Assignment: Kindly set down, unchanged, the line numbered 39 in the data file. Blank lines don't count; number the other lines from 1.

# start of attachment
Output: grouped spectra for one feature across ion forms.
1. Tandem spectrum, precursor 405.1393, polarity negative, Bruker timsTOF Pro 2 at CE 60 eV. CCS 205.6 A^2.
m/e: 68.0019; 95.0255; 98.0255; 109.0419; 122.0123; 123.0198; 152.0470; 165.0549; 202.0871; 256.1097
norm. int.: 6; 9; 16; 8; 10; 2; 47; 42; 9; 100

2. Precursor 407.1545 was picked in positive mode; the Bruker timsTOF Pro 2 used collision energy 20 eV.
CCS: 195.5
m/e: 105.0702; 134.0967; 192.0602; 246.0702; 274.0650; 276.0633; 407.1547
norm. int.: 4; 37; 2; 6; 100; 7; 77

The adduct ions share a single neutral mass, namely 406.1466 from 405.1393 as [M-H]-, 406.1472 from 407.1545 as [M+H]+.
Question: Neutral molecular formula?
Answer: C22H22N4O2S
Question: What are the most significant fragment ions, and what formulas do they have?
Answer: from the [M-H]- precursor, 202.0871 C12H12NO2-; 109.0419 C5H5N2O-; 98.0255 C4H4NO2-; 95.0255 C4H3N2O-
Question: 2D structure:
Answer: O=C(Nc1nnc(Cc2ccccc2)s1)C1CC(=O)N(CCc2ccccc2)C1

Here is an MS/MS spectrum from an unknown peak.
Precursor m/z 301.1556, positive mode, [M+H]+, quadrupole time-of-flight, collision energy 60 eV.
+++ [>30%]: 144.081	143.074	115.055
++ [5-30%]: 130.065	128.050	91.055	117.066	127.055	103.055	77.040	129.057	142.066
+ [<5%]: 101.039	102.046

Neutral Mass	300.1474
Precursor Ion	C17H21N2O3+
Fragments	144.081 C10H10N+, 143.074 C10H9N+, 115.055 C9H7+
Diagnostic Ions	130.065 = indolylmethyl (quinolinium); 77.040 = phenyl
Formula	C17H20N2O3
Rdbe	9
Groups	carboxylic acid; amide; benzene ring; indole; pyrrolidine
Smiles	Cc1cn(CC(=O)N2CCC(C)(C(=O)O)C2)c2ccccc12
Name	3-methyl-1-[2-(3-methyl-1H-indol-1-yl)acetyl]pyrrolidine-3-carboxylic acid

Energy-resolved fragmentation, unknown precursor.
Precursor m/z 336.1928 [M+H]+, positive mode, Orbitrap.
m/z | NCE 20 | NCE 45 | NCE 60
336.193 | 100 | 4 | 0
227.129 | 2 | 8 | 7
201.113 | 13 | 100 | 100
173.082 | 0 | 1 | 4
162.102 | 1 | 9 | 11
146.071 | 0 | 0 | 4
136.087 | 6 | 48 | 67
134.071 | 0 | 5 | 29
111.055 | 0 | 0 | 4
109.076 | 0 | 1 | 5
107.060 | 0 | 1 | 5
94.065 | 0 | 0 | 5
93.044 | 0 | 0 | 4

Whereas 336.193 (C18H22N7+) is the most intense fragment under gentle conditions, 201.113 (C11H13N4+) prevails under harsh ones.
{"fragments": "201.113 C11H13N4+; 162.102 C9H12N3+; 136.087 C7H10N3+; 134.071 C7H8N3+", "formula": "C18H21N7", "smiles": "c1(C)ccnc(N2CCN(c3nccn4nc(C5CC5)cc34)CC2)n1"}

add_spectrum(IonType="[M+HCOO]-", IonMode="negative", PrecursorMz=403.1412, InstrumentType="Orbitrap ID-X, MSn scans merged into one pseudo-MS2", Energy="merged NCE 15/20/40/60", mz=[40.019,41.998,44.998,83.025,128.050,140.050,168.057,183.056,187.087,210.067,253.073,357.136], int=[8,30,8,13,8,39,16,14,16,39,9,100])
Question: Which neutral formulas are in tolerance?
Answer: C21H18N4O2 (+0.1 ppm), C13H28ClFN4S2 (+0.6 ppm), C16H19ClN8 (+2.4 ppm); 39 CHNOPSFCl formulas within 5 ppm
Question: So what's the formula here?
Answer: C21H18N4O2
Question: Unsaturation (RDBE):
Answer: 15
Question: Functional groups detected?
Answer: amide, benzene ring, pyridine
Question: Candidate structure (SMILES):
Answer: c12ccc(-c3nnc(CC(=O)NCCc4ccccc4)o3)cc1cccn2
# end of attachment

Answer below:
136.087 | 6 | 48 | 67